Focus of the Month: July 2019

The Power of Words

written by Caroline Hughes

“Be impeccable with your word. Speak with integrity. Say only what you mean. Avoid using the Word to speak against yourself or to gossip about others. Use the power of your Word in the direction of truth and love.”   -Don Miguel Ruiz

I began to understand the importance of speech at a young age. My parents raised me with traditional Southern manners. Yes, sir, Yes, ma’am, please, thank you. I remember if I said anything with a tone of voice that might be construed as rude, I could be put in timeout immediately. My parents wanted me to be kind with my words and to speak with intentionality. This is a lesson I’ve come to deeply appreciate over the years: becoming mindful of the power of my words.

As a young child I always remembered the really hurtful things that were said to me. We have uplifting experiences with friends and family, inspirational stories of adventures, but somehow instead of remembering the joyful moment that your best friend brings up, we remember the critiques of not being good enough, smart enough, pretty enough, the list goes on. This trauma was brought onto us by someone being careless with their speech, and unfortunately it happens all the time.

The way we talk to ourselves reflects how we view and interact in the world. I had a friend tell me one time that life is like a mirror. If we feel as though we aren’t smart enough, pretty enough, funny enough, etc., that energy has potential to be mirrored back out into the world through our actions. Fortunately, we have the choice to speak to ourselves from a place of love, or from a place of fear, but it can take years at practicing intentional speech to overcome that self-conscious voice.

We all have different sets of morals and values based on past life experiences. Most of our life experiences are attributed to what part of the world we grew up in and which religion was fundamental to our moral development. Some of the greatest lessons I learned growing up were from the Bible. I grew up attending church and I always appreciated the morals and values from Christianity. “Be good to your neighbor” and “help others” were the ones that influenced me the most. From Christianity to Hinduism and Buddhism, the moral code of most religions encourages others to live a life that is moral, ethical, and virtuous. Morals and values shape everything about a person, from how they speak to their colleagues to their diet and relationships.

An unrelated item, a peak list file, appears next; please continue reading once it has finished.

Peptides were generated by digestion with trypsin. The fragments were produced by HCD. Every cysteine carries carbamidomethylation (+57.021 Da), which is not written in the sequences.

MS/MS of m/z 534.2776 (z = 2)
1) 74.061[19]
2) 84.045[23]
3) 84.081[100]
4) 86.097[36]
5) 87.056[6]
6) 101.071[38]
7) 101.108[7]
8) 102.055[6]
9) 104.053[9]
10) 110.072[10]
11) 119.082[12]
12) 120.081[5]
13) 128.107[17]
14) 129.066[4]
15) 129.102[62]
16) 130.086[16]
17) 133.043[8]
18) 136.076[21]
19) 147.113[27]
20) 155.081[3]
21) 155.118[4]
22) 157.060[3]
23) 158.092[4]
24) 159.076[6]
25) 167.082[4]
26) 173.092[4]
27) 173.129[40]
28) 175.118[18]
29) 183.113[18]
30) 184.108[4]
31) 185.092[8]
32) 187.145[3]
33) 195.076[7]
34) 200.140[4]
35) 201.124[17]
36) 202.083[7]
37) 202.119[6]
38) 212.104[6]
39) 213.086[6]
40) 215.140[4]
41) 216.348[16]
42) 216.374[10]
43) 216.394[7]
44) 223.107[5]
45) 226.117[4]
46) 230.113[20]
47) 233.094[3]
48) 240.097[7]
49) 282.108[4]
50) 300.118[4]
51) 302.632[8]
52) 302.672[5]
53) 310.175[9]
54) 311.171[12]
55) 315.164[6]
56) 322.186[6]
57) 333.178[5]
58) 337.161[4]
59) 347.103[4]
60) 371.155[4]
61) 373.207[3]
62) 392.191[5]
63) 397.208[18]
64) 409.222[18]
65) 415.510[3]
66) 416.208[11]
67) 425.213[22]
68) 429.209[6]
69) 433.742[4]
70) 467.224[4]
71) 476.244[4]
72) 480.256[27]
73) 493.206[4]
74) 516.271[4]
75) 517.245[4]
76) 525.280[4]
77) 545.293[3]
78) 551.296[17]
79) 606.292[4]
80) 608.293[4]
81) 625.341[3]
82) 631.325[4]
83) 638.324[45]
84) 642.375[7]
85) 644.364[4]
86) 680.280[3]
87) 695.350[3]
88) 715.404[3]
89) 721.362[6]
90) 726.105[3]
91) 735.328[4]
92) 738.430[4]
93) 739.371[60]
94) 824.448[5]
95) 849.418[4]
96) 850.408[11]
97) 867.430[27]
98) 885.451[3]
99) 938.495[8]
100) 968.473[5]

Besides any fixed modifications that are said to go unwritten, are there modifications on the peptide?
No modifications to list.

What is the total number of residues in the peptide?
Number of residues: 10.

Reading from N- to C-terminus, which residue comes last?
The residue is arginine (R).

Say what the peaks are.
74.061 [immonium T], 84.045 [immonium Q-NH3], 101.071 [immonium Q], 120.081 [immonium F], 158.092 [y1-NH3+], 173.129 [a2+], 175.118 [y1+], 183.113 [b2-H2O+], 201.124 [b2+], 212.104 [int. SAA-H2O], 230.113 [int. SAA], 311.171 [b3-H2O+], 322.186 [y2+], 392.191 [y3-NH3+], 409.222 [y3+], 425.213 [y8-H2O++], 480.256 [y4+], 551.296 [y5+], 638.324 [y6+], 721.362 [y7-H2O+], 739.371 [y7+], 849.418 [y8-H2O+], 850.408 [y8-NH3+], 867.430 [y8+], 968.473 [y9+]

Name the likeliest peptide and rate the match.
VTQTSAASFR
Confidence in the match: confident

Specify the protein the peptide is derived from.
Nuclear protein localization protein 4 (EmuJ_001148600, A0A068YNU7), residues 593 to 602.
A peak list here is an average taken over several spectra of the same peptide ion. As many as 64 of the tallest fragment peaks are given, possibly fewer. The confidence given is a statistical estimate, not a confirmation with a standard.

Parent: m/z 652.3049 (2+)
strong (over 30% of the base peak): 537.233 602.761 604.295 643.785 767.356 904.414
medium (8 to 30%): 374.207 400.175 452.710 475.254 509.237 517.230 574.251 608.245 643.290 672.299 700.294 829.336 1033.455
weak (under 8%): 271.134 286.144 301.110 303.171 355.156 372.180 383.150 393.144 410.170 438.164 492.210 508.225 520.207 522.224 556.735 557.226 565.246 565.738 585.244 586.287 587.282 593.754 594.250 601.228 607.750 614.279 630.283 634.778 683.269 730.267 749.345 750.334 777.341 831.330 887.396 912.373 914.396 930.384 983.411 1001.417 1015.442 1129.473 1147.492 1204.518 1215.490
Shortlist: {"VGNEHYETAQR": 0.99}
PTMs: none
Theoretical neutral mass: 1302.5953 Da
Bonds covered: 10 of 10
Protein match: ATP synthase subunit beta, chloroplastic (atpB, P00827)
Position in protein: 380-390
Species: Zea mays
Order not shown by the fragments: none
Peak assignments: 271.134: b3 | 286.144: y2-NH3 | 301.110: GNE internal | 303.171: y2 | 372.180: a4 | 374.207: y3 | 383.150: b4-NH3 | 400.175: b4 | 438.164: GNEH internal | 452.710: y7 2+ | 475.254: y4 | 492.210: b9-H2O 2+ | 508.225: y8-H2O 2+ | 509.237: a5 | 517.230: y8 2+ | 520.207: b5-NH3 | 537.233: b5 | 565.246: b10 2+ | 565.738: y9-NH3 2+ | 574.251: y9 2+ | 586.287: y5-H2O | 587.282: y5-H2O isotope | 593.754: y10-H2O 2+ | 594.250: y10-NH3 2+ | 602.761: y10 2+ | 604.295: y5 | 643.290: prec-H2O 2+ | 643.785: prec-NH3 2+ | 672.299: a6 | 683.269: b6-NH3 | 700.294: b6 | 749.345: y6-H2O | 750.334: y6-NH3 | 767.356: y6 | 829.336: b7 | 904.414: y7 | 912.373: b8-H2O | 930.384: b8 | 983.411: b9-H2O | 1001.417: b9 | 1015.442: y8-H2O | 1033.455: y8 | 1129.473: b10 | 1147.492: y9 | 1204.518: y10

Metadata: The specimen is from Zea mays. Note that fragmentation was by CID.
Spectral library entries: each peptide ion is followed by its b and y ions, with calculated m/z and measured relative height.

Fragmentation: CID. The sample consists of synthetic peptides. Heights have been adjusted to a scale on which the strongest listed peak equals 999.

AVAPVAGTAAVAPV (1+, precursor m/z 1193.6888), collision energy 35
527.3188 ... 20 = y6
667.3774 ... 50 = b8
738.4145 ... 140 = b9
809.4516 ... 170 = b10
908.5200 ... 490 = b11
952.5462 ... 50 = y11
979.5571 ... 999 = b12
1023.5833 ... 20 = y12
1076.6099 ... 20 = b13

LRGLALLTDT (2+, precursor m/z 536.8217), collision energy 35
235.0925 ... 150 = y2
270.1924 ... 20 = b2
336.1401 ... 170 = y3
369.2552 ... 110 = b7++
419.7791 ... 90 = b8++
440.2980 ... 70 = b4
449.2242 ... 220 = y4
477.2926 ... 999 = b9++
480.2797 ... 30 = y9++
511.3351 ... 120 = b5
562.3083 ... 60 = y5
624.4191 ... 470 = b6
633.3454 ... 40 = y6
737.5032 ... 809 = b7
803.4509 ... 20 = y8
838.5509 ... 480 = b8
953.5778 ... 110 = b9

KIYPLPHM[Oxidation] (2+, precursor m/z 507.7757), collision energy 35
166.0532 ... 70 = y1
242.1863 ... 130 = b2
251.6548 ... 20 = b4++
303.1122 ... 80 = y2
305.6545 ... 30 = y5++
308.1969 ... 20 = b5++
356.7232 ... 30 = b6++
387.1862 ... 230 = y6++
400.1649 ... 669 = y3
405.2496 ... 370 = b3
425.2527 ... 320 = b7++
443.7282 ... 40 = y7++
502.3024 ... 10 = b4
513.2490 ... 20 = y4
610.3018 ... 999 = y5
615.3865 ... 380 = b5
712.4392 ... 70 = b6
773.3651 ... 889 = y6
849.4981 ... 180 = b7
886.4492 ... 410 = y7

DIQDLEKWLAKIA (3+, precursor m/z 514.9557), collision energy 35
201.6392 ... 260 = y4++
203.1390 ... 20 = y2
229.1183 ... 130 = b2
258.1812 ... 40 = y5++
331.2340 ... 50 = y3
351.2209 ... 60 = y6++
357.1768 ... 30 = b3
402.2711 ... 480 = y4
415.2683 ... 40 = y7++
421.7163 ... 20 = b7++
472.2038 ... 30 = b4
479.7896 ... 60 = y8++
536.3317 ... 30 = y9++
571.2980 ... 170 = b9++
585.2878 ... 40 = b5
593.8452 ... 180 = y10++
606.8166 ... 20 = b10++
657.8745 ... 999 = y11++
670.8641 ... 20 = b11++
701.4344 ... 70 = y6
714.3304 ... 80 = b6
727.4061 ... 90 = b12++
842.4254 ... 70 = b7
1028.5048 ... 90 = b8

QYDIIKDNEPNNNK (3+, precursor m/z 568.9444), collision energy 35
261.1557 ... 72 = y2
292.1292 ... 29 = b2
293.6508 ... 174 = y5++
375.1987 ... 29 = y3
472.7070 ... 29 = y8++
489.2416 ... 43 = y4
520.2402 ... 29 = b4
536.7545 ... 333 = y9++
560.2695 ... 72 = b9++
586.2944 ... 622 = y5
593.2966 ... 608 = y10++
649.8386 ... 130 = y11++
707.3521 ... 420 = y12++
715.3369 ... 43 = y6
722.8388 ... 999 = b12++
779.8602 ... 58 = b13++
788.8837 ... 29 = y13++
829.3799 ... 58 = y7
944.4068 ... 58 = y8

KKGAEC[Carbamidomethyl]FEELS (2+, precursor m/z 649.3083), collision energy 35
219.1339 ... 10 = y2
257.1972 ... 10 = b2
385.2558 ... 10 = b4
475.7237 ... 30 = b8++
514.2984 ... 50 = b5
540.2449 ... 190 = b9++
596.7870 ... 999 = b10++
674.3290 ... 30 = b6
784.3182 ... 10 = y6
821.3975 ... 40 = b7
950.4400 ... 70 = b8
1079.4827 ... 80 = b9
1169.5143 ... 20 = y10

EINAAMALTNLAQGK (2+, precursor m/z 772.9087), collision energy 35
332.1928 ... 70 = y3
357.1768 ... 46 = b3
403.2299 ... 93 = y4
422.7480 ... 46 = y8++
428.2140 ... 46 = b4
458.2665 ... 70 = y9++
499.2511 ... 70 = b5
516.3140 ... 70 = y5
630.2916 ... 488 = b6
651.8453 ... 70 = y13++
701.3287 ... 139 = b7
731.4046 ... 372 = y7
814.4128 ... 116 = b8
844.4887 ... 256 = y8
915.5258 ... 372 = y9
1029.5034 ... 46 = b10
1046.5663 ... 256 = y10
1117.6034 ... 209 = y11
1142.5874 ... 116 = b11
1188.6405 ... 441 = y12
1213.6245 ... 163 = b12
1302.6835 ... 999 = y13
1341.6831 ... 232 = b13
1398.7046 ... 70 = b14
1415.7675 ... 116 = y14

In yoga we call the system of morals the Yamas. The Yamas are the first of the 8 Limbs of Yoga mentioned in Master Patanjali’s classical text, The Yoga Sutras. Asana is the 3rd limb, and in this ordering Patanjali stresses the importance that the Yamas become our first true way of practicing yoga; they are our attitude towards our environment. When I first began practicing yoga it was a physical practice. I wasn’t aware of the Yamas until teacher training but through studying them, they paved the foundation for my asana practice.

Ahimsa and Satya are the first two Yamas. Ahimsa is non-violence and Satya is truthfulness. These two Yamas complement each other and they have been used by peaceful political figures in different ways. Firstly, Martin Luther King encouraged Ahimsa by inspiring non-violent protest, which he defined as a courageous confrontation of evil by the power of love. Secondly, Gandhi used Satya when he created the word Satyagraha, which consists of the words satya (truth) and agraha (polite insistence or holding firmly to). Satyagraha is a policy of passive political resistance. Gandhi and Martin Luther King were honest and intentional speakers. King applied the power of words to inspire millions to follow his example of non-violent protest to overcome injustice.

Asteya can be translated to non-stealing. Gandhi said, “Mankind’s greed and craving for artificial needs are also stealing.” Swami Sivananda said, “Desire or want is the cause for stealing.” Asteya derives from feelings of insecurity. We fall victim to the “I’m not _____ enough.” We don’t feel whole and we mistakenly look outside of ourselves to fix it. Gratitude practices and meditation are antidotes for self-conscious thoughts and behaviors. By focusing on positive intentional speech and using the power of words we can overcome self-conscious thoughts and reinforce the confidence we already possess.